Friday, August 7, 2015

Youth Poets

On Tuesday, I had the opportunity to meet a group of youth from the South West Youth and Family Services Young Writer's Workshop. I was invited to chat with them about writing and to read some of my work. Every summer they gather to to express the Word -- what is true and beautiful and hard in their lives. The Boot is where their poems are published.

They will celebrate the release of The Boot on August 12th, 2015 at 5:30 in the Youngstown Cultural Arts Center's auditorium in West Seattle. AND, this year The Boot returns to its original print format. Don't miss their performance and get a hold of that chapbook - It is worth every line!

Here is the one of the poems I read for them:

On my way to the Castle

Twice a day
This walk
Past empty corner lots
Liquor stores
Boarded up buildings
Prayer Mission Pentecostal Church
Retired condoms
Stuck in gutters
Lotto tickets littering sidewalks
The reek of despair
From seedy motel rooms
The color TVs can’t hide the stench
Praise Fellowship Christian Church
Twice a day
This walk
Past sullen faces with hawk eyes
Flimsy bodies inside loose garments
Boys, their wings of love lost long ago
Now turned into vermin spirits
Feasting on decay
Center of Hope Community Church
If a soul needs
Or if the weight of things
Becomes unbearable 
Comes in many colors and languages
On Macarthur Boulevard
Available at each block
Between 72thh and 86th streets
Centro Evangelista Bethel
Todos los días
A lump in your throat
Reliving your little brother’s asthma attack
The rape of your 20 year old aunt
The day before
The robbery at gunpoint of your best friend
 Al Islam Community Education Center
At the end of the road
Is a school
It once looked like a medieval
Castle high on a mount
Surrounded by lawn and roses.
Now black spears
Surround its tower
The moat long and narrow
Love Involvement Fellowship Education
This walk
Every day
How to think about factoring integers?
What about the causes of World War I?
Crafting a thesis statement?
All elemental truths
Like the mattress
With guts spilled out
In the middle of the sidewalk
Or the apartment windows
Dressed with stained sheets
Tied at the corners
                  Greater Life Community Outreach Christian Church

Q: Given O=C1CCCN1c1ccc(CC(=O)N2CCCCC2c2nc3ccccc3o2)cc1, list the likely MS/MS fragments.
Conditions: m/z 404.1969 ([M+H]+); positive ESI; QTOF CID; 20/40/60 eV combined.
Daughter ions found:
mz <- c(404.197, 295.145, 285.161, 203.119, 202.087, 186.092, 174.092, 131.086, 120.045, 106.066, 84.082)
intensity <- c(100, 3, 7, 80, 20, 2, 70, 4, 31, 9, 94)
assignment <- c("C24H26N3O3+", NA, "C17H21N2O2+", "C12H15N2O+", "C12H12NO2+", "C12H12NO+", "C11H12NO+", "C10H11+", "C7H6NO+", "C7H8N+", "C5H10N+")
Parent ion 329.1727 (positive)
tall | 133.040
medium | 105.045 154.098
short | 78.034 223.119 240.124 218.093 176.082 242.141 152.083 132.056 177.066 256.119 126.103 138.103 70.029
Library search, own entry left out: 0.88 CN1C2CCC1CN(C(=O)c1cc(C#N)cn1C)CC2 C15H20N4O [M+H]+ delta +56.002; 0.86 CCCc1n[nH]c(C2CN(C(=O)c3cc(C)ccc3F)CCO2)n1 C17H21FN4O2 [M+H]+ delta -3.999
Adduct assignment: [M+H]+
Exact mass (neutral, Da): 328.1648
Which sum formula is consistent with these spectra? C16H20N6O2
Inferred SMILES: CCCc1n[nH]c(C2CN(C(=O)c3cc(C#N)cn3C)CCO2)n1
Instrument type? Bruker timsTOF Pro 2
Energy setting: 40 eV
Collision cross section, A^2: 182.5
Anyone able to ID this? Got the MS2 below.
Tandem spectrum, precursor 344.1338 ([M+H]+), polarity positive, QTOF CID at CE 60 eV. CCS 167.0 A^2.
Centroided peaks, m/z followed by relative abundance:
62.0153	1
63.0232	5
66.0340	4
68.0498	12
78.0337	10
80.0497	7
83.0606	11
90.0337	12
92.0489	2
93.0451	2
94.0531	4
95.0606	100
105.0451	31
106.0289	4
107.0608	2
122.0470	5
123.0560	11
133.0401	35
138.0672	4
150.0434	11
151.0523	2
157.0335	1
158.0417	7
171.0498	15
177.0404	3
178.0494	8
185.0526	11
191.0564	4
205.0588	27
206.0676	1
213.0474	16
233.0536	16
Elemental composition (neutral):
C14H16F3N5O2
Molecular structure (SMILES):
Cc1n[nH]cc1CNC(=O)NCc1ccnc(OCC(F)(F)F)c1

Walk and think
How to make yourself invisible
In each one of your classes
Hide your body neatly
Behind the head in front
When the teacher
Calls on you
The lump in your throat throbs
The worms 
Too many to hold back
Can come flying out
Spill out onto the desk
Crawl their hideous crawl 
Vision Ministries
But you are too kind
You spare your classmates the horror
And look back with an empty stare
Smile politely,
Hopefully, earn a pass
You ask yourself
Does anyone ever vomit
Whose wings lift
The grayness of things?

Originally published in Milvia Street  2010

Saturday, August 1, 2015

Summer of Writing

With Luis Alberto Urrea
It started in Truchas, New Mexico with an inspiring three-day long conversation about poetry, readings and sharing with Ilya Kaminsky, Veronica Golos and Jeffrey Levine and poets from Boston, to Los Angeles, Washington to Louisiana.

Then off to Squamish, BC for a week at Quest Writer's Conference with Gregory Orr, Joy Harjo, Alicia Ostriker, Oliver de la Paz and Rebecca Brown. Re-connected with a VONA (Voices of Our Nation) sister and met a cohort of super talented, accomplished writers from Canada and the US.

Port Townsend, WA was my next stop - a week in a gorgeous location in a memoir workshop with the fabulous Wendy Call sharing space and soaking up readings by Luis Alberto Urea, Joseph Stroud, Gary Copeland Lilley and others.

Finally, back in New Mexico at MALCS (Mujeres Activas en Letras y Cambio Social) Summer Institute con el corazon en la mano - sharing ideas, cultura, poetry with an extraordinary group of Native American, Chicana and Latina women.

Thursday, May 28, 2015

Politics Poetic - Words' Worth. The Official Poetry Program of the Seattle City Council

Why I love Seattle. Reason # 31

How about starting a City Council Meeting with poetry?  Hello! 

LA?  NY?  San Francisco? 

You would think, but no, these cities don't do it.  

Seattle, on the other hand, does. 

Below is a link to the time when I read before a meeting of the 
Housing, Human Services, Health and Culture Committee. 

Words' Worth The official poetry program of the Seattle City Council

And here is the link to the hard copy of the poems I read that day:

Words' Worth - Claudia Castro Luna

Libraries - Why I love Seattle. Reason # 16

When it comes to public investment in the literary arts Seattle does not disappoint. There are 27 branches of the Seattle Public Library tucked in every corner of the city.  At least twice a week, I go to one of the four libraries in my part of town. My kids love them too and this summer, we've decided to visit all of the branches. West Seattle, Delridge, High Point, South West, South Park, Beacon Hill, Ballard, Columbia City and International District branches are already crossed out from our list -- we got an early start during spring break. 

The thing is, Seattle is full of people who like me, love books and libraries. Love them so much that a well endowed public library system is not enough. So it is that the Free Little Library phenom has found well-amended soil here. Two years ago, there were two Little Free Libraries in my neighborhood. Carried in the swell of the idea, I put one in front of my house. Now there are 15, carefully painted, little home-shaped boxes within a ten minute walk from my house.